Beauty and the Beast
Disney’s live-action remake of Beauty and the Beast has, after the announcement of its stars, gotten a release date: a far-off… Read More
The most interesting moment in Kenneth Branagh’s new Disney-owned remake of Cinderella occurs around the halfway mark, when Helena Bonham Carter shows up as the title character’s fairy godmother. Being Helena Bonham Carter, she has to first appear under pounds of hideous makeup, but once I realized who it was, I perked up — because she and the director have a history. They co-starred in his 1994 Frankenstein and reportedly had an affair that broke up Branagh’s marriage to Emma Thompson, and then they were together for like five years, and OMG this is the first time he’s directed her since. How interesting, I thought. Was it awkward on set? Did he cast her, or was she part of the package before he was? Did Ken’s current wife worry? The point is, I had a lot of time to think about the potentially charged atmosphere on set during this stretch of Cinderella. I had a lot of free thinking time during the movie in general, if we’re being honest, because it’s such a rote recitation of a story we’ve heard a thousand times that it’s hard to imagine why on earth they’re telling it to us again.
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As we gear up for however many Jungle Books may be coming our way, we should also start turning our… Read More
The Doctor has traveled all over the universe and across time, and it’s not unusual for him to interact with some famous historical figures from time to time. But why stop with Charles Dickens? Illustrator Karen Hallion envisions the Time Lord’s meetings with famous fairy tale figures (particularly those in the Disney canon) in her series Fairy Tale Who (via this isn’t happiness). What happens when the likes of Snow White and Cinderella step into the TARDIS? Well, you’ll have to come up with your own answers, but click through this gallery and let Hallion’s images inspire your own Doctor Who / Disney fan fiction.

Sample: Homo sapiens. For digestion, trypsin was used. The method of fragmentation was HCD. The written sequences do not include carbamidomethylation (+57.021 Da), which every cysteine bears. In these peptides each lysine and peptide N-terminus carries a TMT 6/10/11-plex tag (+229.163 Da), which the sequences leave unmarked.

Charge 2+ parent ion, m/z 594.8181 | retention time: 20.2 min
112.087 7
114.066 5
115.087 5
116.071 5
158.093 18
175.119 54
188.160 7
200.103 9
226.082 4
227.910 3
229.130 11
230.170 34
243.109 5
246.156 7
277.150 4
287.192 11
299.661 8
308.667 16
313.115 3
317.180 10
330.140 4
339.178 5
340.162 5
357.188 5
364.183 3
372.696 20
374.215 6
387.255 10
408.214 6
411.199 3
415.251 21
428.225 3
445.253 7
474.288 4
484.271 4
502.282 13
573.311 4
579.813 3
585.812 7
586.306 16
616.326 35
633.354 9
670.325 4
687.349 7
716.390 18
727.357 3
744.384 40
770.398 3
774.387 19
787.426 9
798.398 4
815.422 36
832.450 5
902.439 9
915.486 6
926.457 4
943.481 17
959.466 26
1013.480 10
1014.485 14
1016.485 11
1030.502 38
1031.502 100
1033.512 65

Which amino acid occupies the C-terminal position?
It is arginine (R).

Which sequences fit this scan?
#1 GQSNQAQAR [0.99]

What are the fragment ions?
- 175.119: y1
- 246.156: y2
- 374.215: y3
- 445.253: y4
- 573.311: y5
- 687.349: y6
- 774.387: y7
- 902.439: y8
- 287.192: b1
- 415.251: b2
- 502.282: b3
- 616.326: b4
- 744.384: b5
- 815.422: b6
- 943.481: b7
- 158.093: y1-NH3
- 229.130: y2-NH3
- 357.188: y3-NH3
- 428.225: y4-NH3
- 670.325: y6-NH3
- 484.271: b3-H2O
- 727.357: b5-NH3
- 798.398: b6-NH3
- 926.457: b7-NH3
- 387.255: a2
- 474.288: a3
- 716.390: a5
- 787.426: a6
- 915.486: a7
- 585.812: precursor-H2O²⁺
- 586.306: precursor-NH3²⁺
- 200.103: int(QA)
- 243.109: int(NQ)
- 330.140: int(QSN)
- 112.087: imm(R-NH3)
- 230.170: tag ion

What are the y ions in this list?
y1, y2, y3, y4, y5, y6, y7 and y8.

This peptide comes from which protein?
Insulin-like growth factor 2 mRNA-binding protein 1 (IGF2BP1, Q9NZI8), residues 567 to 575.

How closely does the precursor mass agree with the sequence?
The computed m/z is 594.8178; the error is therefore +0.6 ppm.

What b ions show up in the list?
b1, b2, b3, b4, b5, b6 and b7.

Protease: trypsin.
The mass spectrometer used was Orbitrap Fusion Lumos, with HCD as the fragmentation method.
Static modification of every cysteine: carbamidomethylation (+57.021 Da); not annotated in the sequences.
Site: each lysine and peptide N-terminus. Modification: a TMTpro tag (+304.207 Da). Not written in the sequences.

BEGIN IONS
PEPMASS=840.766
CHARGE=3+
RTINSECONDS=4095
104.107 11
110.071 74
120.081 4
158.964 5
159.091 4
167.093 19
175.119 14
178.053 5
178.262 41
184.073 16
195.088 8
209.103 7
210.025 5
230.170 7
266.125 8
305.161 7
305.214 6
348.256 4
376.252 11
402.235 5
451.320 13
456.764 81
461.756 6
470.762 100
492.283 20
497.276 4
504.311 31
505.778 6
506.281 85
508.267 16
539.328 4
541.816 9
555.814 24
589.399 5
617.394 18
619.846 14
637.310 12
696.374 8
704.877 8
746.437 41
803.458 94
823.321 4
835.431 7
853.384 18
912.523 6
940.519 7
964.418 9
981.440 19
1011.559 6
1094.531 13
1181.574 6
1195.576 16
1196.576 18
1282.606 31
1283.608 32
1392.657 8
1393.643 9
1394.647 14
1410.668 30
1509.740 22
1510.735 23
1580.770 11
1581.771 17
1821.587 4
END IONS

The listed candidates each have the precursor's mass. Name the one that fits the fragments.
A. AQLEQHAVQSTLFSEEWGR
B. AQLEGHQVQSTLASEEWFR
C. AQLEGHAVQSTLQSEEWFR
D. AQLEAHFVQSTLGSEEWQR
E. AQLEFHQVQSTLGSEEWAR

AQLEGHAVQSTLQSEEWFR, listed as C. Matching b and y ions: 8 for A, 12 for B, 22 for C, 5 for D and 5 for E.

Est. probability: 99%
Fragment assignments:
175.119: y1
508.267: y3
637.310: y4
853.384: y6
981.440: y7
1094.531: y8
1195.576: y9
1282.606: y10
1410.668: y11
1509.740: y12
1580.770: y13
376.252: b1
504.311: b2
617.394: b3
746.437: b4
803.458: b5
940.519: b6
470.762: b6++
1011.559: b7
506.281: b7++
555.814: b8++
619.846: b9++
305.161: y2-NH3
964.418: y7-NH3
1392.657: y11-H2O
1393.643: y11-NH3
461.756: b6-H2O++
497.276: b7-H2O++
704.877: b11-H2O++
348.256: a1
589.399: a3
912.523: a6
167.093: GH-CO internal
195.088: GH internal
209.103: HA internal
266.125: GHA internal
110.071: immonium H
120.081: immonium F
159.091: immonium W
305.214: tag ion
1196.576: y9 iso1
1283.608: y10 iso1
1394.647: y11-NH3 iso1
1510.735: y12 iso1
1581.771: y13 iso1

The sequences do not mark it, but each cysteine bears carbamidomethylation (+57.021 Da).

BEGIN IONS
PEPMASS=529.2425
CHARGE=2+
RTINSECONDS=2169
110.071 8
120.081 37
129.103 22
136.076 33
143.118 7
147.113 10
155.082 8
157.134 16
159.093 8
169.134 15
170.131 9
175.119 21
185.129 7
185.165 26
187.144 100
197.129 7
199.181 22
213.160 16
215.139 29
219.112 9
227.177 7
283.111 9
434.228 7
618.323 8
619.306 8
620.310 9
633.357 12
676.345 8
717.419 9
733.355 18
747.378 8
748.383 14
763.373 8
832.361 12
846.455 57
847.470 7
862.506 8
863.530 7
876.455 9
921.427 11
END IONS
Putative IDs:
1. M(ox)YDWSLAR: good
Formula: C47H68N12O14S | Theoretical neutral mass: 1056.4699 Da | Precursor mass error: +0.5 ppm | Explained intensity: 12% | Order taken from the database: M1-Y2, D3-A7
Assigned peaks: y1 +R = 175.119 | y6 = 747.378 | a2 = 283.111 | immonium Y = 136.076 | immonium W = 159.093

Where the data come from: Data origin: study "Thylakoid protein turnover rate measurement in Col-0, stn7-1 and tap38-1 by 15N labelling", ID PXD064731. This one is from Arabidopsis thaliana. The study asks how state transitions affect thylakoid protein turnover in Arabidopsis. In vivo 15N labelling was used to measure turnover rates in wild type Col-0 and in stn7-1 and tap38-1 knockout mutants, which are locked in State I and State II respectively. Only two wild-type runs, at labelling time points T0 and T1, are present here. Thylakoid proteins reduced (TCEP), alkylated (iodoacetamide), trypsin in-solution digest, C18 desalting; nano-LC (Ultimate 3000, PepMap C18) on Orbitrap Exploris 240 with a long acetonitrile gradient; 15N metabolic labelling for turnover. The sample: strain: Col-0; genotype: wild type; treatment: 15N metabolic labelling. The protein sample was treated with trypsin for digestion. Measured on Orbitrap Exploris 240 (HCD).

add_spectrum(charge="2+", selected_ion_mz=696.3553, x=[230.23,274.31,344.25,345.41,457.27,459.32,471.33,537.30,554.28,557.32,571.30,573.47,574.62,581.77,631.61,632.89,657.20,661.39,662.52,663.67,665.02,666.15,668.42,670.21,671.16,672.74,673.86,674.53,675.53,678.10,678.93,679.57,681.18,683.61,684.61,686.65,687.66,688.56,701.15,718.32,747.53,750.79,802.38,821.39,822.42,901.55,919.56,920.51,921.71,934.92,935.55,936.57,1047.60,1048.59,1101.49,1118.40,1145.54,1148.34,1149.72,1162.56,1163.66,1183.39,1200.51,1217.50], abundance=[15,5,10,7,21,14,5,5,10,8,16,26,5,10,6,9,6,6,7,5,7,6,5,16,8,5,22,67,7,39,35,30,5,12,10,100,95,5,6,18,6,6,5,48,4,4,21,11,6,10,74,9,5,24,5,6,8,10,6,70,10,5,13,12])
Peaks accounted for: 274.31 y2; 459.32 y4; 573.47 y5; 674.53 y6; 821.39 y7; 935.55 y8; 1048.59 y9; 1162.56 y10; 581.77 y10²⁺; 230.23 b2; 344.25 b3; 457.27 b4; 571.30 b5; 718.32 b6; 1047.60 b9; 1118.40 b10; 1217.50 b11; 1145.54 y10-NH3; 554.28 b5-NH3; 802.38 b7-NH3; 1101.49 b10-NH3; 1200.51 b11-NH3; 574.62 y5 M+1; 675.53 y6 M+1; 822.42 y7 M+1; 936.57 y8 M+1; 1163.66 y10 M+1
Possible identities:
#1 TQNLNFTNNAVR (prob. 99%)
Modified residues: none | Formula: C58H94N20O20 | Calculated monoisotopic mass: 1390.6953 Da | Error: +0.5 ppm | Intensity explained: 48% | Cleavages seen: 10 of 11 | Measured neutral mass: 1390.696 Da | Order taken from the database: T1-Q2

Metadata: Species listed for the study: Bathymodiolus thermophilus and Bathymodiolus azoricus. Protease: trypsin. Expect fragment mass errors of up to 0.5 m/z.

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Every now and then, a voice actor will bear an absurd resemblance to the cartoon character he or she plays. Although we’re aware that the characters at hand were likely animated with the voice actors’ features in mind, we still enjoyed discovering how much Snow White looks like the woman who provides her voice, Adriana Caselotti, and how much Up’s Carl Fredricksen looks like Ed Asner with glasses. After the jump, we’ve placed a collection of famous cartoon characters side by side with their voice actor twins. Check ’em out, and hit the comments to add any other character and actor combinations that you’ve found to be similarly fascinating.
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In his Bigger Little Movie Glossary, Roger Ebert defines the “Semi-Obligatory Lyrical Interlude” (or “Semi-OLI,” for short) thus: “Scene in which soft focus and slow motion are used while a would-be hit song is performed on the soundtrack and the lovers run through a pastoral setting.” He notes that the Semi-OLI first came into prominence in the late 1960s, and though it eventually fell out of favor, it soon mutated into the “Semi-Obligatory Music Video” from the 1980s forward; the Semi-OLI or Semi-OMV remained prominent in romantic movies, though usually to show a particularly successful first date, or to compress the process of a couple falling deeply in love.
The Semi-OLI became such a cliché that it seemed had finally disappeared, which is why your correspondent was horrified to see at least three examples of it at this year’s Tribeca Film Festival — and these were in (otherwise good) independent films, mind you, not insipid Katherine Heigl rom-coms or something. Is the Semi-Obligatory Lyrical Interlude making a comeback? We hope not. For this week’s video essay, we’ve smashed together over a dozen egregious examples of this device, along with a couple of parodies for the sake of levity. Check out our latest video essay after the jump.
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